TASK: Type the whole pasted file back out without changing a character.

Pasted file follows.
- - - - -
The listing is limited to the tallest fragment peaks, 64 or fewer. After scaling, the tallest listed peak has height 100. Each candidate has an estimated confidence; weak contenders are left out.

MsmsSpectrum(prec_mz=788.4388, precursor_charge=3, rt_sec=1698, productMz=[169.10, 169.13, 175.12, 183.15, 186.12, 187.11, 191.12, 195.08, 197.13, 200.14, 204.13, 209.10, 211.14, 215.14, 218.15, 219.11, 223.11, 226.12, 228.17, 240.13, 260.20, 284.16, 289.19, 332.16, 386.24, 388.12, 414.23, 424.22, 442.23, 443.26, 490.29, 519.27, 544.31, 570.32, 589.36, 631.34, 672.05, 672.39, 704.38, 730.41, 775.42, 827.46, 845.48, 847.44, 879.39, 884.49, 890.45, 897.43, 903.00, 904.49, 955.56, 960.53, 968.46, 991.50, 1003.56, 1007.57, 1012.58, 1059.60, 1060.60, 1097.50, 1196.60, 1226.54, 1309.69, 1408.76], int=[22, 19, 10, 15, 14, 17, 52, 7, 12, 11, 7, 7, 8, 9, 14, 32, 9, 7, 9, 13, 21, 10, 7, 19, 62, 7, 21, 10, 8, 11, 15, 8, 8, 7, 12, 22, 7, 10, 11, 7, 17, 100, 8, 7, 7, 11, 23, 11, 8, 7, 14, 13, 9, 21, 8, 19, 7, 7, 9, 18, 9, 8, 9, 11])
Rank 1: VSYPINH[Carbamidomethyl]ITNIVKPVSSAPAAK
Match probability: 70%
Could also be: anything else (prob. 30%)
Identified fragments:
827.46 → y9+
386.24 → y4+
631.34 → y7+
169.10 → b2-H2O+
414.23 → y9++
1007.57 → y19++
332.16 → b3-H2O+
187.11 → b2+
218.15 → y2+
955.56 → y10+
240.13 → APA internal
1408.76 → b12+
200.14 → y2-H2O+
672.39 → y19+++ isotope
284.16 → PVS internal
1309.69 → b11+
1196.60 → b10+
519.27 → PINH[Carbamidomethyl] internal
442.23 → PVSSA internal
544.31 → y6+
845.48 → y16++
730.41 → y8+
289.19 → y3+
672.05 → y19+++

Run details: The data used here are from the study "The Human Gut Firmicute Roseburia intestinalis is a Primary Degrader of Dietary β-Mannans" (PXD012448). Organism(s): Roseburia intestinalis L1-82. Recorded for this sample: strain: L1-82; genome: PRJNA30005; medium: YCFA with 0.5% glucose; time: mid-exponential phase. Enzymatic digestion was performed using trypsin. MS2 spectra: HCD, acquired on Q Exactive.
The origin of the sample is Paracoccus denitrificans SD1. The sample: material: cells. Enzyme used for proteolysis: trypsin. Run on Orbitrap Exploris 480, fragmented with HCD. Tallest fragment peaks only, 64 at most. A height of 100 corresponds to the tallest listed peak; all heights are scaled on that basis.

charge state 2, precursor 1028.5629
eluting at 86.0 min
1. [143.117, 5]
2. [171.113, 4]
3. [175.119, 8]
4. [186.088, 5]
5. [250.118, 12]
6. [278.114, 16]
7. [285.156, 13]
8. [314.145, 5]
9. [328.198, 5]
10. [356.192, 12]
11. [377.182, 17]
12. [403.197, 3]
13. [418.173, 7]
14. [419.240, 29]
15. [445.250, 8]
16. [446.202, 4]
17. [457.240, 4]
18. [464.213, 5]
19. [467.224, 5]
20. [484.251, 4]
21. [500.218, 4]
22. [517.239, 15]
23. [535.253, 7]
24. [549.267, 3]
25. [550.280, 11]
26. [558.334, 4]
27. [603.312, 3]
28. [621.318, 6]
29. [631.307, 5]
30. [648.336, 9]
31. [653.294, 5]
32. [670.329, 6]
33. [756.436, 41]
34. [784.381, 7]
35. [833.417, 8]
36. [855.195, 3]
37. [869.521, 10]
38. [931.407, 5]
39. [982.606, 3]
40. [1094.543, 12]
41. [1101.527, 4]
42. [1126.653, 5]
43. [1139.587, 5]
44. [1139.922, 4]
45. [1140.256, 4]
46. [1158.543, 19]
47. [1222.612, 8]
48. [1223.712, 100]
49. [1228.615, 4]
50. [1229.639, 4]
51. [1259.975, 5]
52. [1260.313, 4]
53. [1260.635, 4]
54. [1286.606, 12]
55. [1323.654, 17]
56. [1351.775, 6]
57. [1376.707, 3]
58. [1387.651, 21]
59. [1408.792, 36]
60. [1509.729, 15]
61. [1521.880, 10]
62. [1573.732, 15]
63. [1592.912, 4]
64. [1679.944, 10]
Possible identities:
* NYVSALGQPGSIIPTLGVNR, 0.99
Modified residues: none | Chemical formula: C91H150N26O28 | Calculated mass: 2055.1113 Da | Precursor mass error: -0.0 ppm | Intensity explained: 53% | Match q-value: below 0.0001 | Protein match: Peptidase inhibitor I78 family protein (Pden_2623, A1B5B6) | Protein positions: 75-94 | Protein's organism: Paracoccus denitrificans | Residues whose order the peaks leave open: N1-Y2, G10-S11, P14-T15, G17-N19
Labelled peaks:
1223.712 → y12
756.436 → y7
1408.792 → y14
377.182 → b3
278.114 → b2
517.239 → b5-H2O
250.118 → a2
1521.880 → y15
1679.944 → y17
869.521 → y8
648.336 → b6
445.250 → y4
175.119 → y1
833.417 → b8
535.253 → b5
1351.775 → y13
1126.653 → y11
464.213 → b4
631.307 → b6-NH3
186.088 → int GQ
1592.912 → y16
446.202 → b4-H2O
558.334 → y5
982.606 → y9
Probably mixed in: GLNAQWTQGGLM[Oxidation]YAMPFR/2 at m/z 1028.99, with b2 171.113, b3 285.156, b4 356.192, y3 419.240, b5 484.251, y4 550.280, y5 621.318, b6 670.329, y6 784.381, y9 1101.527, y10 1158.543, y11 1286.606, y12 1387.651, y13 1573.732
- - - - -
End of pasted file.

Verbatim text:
The listing is limited to the tallest fragment peaks, 64 or fewer. After scaling, the tallest listed peak has height 100. Each candidate has an estimated confidence; weak contenders are left out.

MsmsSpectrum(prec_mz=788.4388, precursor_charge=3, rt_sec=1698, productMz=[169.10, 169.13, 175.12, 183.15, 186.12, 187.11, 191.12, 195.08, 197.13, 200.14, 204.13, 209.10, 211.14, 215.14, 218.15, 219.11, 223.11, 226.12, 228.17, 240.13, 260.20, 284.16, 289.19, 332.16, 386.24, 388.12, 414.23, 424.22, 442.23, 443.26, 490.29, 519.27, 544.31, 570.32, 589.36, 631.34, 672.05, 672.39, 704.38, 730.41, 775.42, 827.46, 845.48, 847.44, 879.39, 884.49, 890.45, 897.43, 903.00, 904.49, 955.56, 960.53, 968.46, 991.50, 1003.56, 1007.57, 1012.58, 1059.60, 1060.60, 1097.50, 1196.60, 1226.54, 1309.69, 1408.76], int=[22, 19, 10, 15, 14, 17, 52, 7, 12, 11, 7, 7, 8, 9, 14, 32, 9, 7, 9, 13, 21, 10, 7, 19, 62, 7, 21, 10, 8, 11, 15, 8, 8, 7, 12, 22, 7, 10, 11, 7, 17, 100, 8, 7, 7, 11, 23, 11, 8, 7, 14, 13, 9, 21, 8, 19, 7, 7, 9, 18, 9, 8, 9, 11])
Rank 1: VSYPINH[Carbamidomethyl]ITNIVKPVSSAPAAK
Match probability: 70%
Could also be: anything else (prob. 30%)
Identified fragments:
827.46 → y9+
386.24 → y4+
631.34 → y7+
169.10 → b2-H2O+
414.23 → y9++
1007.57 → y19++
332.16 → b3-H2O+
187.11 → b2+
218.15 → y2+
955.56 → y10+
240.13 → APA internal
1408.76 → b12+
200.14 → y2-H2O+
672.39 → y19+++ isotope
284.16 → PVS internal
1309.69 → b11+
1196.60 → b10+
519.27 → PINH[Carbamidomethyl] internal
442.23 → PVSSA internal
544.31 → y6+
845.48 → y16++
730.41 → y8+
289.19 → y3+
672.05 → y19+++

Run details: The data used here are from the study "The Human Gut Firmicute Roseburia intestinalis is a Primary Degrader of Dietary β-Mannans" (PXD012448). Organism(s): Roseburia intestinalis L1-82. Recorded for this sample: strain: L1-82; genome: PRJNA30005; medium: YCFA with 0.5% glucose; time: mid-exponential phase. Enzymatic digestion was performed using trypsin. MS2 spectra: HCD, acquired on Q Exactive.
The origin of the sample is Paracoccus denitrificans SD1. The sample: material: cells. Enzyme used for proteolysis: trypsin. Run on Orbitrap Exploris 480, fragmented with HCD. Tallest fragment peaks only, 64 at most. A height of 100 corresponds to the tallest listed peak; all heights are scaled on that basis.

charge state 2, precursor 1028.5629
eluting at 86.0 min
1. [143.117, 5]
2. [171.113, 4]
3. [175.119, 8]
4. [186.088, 5]
5. [250.118, 12]
6. [278.114, 16]
7. [285.156, 13]
8. [314.145, 5]
9. [328.198, 5]
10. [356.192, 12]
11. [377.182, 17]
12. [403.197, 3]
13. [418.173, 7]
14. [419.240, 29]
15. [445.250, 8]
16. [446.202, 4]
17. [457.240, 4]
18. [464.213, 5]
19. [467.224, 5]
20. [484.251, 4]
21. [500.218, 4]
22. [517.239, 15]
23. [535.253, 7]
24. [549.267, 3]
25. [550.280, 11]
26. [558.334, 4]
27. [603.312, 3]
28. [621.318, 6]
29. [631.307, 5]
30. [648.336, 9]
31. [653.294, 5]
32. [670.329, 6]
33. [756.436, 41]
34. [784.381, 7]
35. [833.417, 8]
36. [855.195, 3]
37. [869.521, 10]
38. [931.407, 5]
39. [982.606, 3]
40. [1094.543, 12]
41. [1101.527, 4]
42. [1126.653, 5]
43. [1139.587, 5]
44. [1139.922, 4]
45. [1140.256, 4]
46. [1158.543, 19]
47. [1222.612, 8]
48. [1223.712, 100]
49. [1228.615, 4]
50. [1229.639, 4]
51. [1259.975, 5]
52. [1260.313, 4]
53. [1260.635, 4]
54. [1286.606, 12]
55. [1323.654, 17]
56. [1351.775, 6]
57. [1376.707, 3]
58. [1387.651, 21]
59. [1408.792, 36]
60. [1509.729, 15]
61. [1521.880, 10]
62. [1573.732, 15]
63. [1592.912, 4]
64. [1679.944, 10]
Possible identities:
* NYVSALGQPGSIIPTLGVNR, 0.99
Modified residues: none | Chemical formula: C91H150N26O28 | Calculated mass: 2055.1113 Da | Precursor mass error: -0.0 ppm | Intensity explained: 53% | Match q-value: below 0.0001 | Protein match: Peptidase inhibitor I78 family protein (Pden_2623, A1B5B6) | Protein positions: 75-94 | Protein's organism: Paracoccus denitrificans | Residues whose order the peaks leave open: N1-Y2, G10-S11, P14-T15, G17-N19
Labelled peaks:
1223.712 → y12
756.436 → y7
1408.792 → y14
377.182 → b3
278.114 → b2
517.239 → b5-H2O
250.118 → a2
1521.880 → y15
1679.944 → y17
869.521 → y8
648.336 → b6
445.250 → y4
175.119 → y1
833.417 → b8
535.253 → b5
1351.775 → y13
1126.653 → y11
464.213 → b4
631.307 → b6-NH3
186.088 → int GQ
1592.912 → y16
446.202 → b4-H2O
558.334 → y5
982.606 → y9
Probably mixed in: GLNAQWTQGGLM[Oxidation]YAMPFR/2 at m/z 1028.99, with b2 171.113, b3 285.156, b4 356.192, y3 419.240, b5 484.251, y4 550.280, y5 621.318, b6 670.329, y6 784.381, y9 1101.527, y10 1158.543, y11 1286.606, y12 1387.651, y13 1573.732